Traveling to the Horned Serpent’s Home: Pilgrimages to Paquimé
In the 13th and 14th centuries, a new political and religious capital expanded its influence in the North American Southwest. This settlement, called Paquimé or Casas Grandes, was the focus of pilgrimages that reflected and reinforced the social dominance of the elites living at the community. However, caches of millions of ocean shell, instances of human sacrifice, and other aspects of the archaeological record indicate that Paquimé itself was likely considered a living entity that helped control access to water throughout the region. The pilgrimages consequently reflected and created a reciprocal relationship in which the settlement legitimized the elites living there while the elites reinforced and emphasized the sentient nature of the settlement. The resulting pattern is largely consistent with Southwestern and Mesoamerican perceptions of animated places where human and nonhuman beings negotiated complex relationships within the larger cosmological network. These animated locations were often the focus of pilgrimages, and included living communities, ancestral communities, natural features (e.g., the Zuni pilgrimages to the Salt Lake), and symbolic representations of the heavens.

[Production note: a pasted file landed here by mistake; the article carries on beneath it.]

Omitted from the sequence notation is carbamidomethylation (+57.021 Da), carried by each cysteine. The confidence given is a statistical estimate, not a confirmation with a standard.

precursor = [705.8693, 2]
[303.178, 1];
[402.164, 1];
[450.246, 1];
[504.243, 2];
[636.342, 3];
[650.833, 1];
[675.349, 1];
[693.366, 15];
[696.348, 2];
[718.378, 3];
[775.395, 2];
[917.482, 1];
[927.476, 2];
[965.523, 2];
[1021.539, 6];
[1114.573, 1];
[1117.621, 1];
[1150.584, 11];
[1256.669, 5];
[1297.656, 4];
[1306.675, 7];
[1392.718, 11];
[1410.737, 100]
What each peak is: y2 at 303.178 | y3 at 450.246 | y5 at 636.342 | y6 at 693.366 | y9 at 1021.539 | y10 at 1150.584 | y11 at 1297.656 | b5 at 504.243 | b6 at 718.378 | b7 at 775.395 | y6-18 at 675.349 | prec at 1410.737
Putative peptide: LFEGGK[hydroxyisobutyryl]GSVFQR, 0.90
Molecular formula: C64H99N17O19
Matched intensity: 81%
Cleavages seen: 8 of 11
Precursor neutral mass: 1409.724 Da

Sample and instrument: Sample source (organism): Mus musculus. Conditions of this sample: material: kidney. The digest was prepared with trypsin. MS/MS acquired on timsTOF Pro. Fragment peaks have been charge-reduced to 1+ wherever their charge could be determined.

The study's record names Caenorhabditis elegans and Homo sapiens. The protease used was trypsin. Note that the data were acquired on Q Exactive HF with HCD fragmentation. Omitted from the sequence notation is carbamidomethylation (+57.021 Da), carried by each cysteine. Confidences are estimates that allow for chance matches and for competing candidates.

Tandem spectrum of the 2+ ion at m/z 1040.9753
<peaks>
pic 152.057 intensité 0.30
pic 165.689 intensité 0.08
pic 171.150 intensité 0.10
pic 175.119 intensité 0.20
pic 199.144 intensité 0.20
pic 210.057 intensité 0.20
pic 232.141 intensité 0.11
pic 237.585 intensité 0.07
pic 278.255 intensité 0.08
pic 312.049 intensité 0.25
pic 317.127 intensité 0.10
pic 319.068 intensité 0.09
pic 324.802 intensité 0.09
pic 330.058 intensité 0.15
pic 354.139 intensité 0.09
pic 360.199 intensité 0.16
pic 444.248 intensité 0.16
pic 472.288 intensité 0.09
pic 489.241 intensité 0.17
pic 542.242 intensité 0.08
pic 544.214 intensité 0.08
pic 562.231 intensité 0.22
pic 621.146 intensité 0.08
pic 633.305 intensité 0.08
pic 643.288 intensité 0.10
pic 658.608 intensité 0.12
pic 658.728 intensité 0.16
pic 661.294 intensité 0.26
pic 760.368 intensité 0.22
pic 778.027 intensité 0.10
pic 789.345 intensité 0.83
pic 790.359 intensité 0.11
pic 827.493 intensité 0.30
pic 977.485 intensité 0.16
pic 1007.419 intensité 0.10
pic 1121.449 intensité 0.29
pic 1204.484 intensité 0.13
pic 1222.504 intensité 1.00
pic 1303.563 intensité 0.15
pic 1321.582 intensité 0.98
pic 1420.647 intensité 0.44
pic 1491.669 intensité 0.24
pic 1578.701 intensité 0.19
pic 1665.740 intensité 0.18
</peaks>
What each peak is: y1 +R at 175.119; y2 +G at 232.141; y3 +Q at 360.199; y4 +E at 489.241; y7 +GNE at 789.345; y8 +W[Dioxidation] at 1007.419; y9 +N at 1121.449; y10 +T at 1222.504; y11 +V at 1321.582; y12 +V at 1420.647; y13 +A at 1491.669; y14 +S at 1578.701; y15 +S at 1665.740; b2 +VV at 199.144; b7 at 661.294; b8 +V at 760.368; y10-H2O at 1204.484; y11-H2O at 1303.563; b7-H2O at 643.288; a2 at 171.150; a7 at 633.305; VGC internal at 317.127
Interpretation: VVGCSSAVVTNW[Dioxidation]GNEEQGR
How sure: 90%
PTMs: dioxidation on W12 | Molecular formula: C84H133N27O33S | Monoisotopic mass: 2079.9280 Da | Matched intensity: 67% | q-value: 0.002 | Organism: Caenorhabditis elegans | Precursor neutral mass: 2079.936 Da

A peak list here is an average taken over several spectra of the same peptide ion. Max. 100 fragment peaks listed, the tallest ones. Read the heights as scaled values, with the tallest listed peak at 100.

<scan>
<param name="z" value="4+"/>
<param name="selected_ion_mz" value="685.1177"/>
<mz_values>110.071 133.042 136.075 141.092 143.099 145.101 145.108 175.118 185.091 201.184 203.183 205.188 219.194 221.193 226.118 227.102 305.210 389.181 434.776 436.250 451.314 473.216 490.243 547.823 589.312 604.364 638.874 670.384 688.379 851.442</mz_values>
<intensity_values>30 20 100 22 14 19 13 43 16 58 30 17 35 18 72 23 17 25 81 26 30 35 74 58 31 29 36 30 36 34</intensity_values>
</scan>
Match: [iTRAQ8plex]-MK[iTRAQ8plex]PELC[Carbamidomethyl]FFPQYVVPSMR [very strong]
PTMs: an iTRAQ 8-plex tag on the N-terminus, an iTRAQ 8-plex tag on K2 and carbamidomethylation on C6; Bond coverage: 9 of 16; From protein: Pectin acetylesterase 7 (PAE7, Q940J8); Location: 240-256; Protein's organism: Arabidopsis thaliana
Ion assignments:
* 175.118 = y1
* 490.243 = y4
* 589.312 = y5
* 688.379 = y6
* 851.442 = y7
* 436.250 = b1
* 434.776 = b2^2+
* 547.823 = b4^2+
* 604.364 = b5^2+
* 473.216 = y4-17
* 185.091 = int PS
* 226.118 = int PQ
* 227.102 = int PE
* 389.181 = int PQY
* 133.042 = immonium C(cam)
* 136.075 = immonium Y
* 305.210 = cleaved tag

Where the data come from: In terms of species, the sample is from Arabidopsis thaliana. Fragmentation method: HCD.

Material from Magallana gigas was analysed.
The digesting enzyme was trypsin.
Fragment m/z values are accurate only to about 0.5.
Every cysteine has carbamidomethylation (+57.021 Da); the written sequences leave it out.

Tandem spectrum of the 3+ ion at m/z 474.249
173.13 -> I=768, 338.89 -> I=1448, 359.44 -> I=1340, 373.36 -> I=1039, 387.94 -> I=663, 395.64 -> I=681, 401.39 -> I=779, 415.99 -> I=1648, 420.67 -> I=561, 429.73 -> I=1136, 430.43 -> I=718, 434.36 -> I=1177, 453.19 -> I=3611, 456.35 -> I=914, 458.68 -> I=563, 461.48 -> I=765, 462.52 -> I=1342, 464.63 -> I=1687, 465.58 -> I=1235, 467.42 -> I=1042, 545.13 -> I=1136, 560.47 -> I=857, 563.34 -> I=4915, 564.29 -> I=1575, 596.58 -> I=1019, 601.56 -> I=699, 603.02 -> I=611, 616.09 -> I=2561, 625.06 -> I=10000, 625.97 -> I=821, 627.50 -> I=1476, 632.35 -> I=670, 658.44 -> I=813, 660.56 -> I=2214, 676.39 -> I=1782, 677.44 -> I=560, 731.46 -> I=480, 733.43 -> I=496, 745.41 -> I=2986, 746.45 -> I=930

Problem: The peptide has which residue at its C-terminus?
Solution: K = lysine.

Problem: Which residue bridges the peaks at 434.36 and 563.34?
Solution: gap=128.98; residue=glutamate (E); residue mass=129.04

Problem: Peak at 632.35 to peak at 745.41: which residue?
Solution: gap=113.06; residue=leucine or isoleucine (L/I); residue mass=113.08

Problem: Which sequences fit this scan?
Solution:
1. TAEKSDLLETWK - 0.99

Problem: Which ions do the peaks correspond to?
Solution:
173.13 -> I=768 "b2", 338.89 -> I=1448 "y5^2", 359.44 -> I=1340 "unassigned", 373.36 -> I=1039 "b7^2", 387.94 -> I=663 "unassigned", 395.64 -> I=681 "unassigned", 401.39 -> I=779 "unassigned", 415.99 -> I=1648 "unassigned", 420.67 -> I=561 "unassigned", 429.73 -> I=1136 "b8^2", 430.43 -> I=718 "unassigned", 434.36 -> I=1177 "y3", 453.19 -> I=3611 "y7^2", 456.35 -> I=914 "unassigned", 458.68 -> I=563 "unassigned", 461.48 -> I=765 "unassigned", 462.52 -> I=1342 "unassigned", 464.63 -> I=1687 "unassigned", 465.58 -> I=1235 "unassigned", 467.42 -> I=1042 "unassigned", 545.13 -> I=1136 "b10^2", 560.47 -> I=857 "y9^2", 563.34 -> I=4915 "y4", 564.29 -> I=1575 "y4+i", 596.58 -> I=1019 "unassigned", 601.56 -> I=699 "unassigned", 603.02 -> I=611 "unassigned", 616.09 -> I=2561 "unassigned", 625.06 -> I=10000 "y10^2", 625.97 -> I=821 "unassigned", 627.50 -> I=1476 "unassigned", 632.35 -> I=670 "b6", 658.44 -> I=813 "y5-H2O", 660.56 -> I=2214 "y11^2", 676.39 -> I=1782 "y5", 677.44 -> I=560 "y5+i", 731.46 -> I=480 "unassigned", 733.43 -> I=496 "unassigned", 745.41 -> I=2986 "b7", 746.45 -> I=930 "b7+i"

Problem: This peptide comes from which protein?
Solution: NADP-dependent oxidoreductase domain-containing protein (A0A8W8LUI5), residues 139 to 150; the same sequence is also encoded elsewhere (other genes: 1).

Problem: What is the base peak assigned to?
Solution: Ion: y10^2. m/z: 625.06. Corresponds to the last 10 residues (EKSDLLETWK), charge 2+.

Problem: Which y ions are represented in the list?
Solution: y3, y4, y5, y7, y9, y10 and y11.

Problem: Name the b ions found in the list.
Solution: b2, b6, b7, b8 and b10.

Cite this Record
Traveling to the Horned Serpent’s Home: Pilgrimages to Paquimé. Todd VanPool, Christine VanPool. Presented at The 81st Annual Meeting of the Society for American Archaeology, Vancouver, British Columbia. 2017 ( tDAR id: 430768)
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min long: -115.532; min lat: 30.676 ; max long: -102.349; max lat: 42.033 ;
Abstract Id(s): 14322